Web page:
June 17, 2014 by Emilee Cantrell, NMSU News Center
New Mexico State University’s industrial engineering associate professor and Department Head Edward Pines was recently named to the Board of Directors for Quality New Mexico. Pines has distinguished himself at the College of Engineering through his leadership and continual enhancements to the industrial engineering curriculum using concepts of quality improvement and assessment.
Pines began serving on the Board of Directors for Quality New Mexico June 1, and was nominated by Kevin Boberg, NMSU’s vice president for economic development. Quality New Mexico is comprised of businesses from across the state that are focused on performance excellence. Pines said their goal is to make New Mexico the state of quality. He said promoting the organization’s efforts across the state will be a large part of his role at the organization.
The Quality New Mexico program uses the Baldrige Criteria for Performance Excellence to conduct organizational assessments. The assessment and formal feedback help businesses identify their strengths, gaps and opportunities for improvement. The Baldrige Award is given by the President of the United States to businesses and to education, health care and nonprofit organizations that apply and are judged to be outstanding in seven areas of performance excellence.
“It’s good to be able to interact with people across the state who are working on improving their delivery of manufactured goods, services, health care and banking,” Pines said.
College of Engineering Dean Ricardo B. Jacquez said Pines’ expertise in industrial engineering aligns very well with Quality New Mexico and that he will be a very strong member on the Board of Directors.
Pines said industrial engineering aligns with Quality New Mexico because it teaches topics such as statistical quality control and reliability, which are a part of quality improvement.
“Industrial engineering is a discipline that studies how people, equipment, machinery, software and systems all work together to efficiently produce products and services,” he said.
Pines said that to keep the industrial engineering curriculum up-to-date with industry needs, the department has been introducing more industrial projects for undergraduate students. He said the department’s junior- and senior-level students are working on projects in local and regional industries.
Pines also spearheaded the entrepreneurship minor that will be offered beginning in fall 2014. The Department of Industrial Engineering collaborated with the Department of Engineering Technology and Surveying Engineering and the Management Department in the College of Business to create the minor.
“The classes on entrepreneurship are focused on how to take an idea and make it into a business.
What we’re trying to do is get people interested in developing ideas and turning them into real products and services,” Pines said.
He also co-teaches a senior design class with mechanical and aerospace engineering associate professor Young Ho Park, where he runs a small investor fund and invests in student projects to help students have the experience of developing ideas and seeking investors.
Pines has established a highly successful distance education program for the College of Engineering. The college offers an online master’s of science in industrial engineering as well as a graduate certificate in systems engineering and a master’s in electrical engineering online. These programs are popular among working professionals and particularly military students.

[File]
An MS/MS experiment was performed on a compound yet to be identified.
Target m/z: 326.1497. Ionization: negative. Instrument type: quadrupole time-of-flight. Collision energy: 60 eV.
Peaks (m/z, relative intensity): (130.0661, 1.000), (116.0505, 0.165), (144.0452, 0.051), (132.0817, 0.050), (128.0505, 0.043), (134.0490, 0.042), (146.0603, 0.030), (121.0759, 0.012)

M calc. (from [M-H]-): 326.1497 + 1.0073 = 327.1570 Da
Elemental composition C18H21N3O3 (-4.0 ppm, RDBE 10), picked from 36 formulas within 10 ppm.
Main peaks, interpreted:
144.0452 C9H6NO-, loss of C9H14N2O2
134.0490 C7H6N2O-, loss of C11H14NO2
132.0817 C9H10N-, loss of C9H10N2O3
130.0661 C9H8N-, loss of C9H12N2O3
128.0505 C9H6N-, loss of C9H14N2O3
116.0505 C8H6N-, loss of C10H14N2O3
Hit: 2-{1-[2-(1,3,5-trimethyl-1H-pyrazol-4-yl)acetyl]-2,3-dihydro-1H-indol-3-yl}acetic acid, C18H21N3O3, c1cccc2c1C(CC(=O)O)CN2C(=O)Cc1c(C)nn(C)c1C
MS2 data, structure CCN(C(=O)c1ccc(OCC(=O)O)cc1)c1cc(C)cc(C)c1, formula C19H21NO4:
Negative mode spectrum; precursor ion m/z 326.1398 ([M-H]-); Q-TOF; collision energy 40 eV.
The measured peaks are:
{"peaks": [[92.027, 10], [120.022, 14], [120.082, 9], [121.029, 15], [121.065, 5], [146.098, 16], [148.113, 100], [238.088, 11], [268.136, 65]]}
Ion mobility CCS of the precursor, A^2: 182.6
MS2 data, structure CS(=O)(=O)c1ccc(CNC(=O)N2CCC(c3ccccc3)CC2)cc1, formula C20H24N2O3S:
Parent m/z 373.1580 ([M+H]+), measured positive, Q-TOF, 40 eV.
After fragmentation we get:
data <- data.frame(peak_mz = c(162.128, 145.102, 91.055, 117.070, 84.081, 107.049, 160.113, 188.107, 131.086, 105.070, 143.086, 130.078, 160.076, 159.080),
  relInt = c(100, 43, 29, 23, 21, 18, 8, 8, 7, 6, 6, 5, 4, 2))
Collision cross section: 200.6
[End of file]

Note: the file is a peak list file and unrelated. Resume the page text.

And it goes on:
The industrial engineering master’s program is one of the larger graduate programs in the College of Engineering, with approximately100 master’s and 20 doctoral students, led by six faculty members. Pines noted that almost all industrial engineering students take at least one of the distance learning classes.
Not only does Pines administer the program, he also teaches two popular distance education graduate courses, Industrial Engineering 523, Advanced Engineering Economy; and Industrial Engineering 563, Topics in Engineering Administration, calling his videotaped classes “episodes.”
The focus of Advanced Engineering Economy is financing large projects. “That class is based on the concept of organizations burning money to create their product or service. You figure out how much fuel you need and then you need to get it and then use it. Money is fuel, I like to say.”
The Topics in Engineering Administration class covers subjects such as intellectual property and how businesses are constructed to do engineering projects.
“They’re topics that a lot of people use on a daily basis,” he said, noting that one year 96 people took Advanced Engineering Economy and 112 people took Topics in Engineering Administration.
Pines also was recently appointed as a representative for NMSU’s Institutional Review Board, which reviews proposals for research that include human subjects. He is the co-lead for the Pathways to Innovation program at NMSU. He also is the adviser for NMSU’s Tau Beta Pi chapter and the industrial engineering honors society Alpha Pi Mu. He is the enterprise adviser for the Arrowhead Innovation Network and the director of distance education programs for the College of Engineering.
Pines joined the NMSU faculty in January 1994, after completing his doctorate at Pennsylvania State University, and has more than 10 years of industrial experience in engineering and management in the aerospace and electronics industries. He has been the industrial engineering department head for 14 years.
“He exemplifies the land grant mission of teaching, research and service,” Jacquez said.
Pines is an avid Twitter user. He keeps his followers updated on what is going on in the Department of Industrial Engineering, the College of Engineering and news items and articles related to the industry. Follow him on Twitter @DrPines.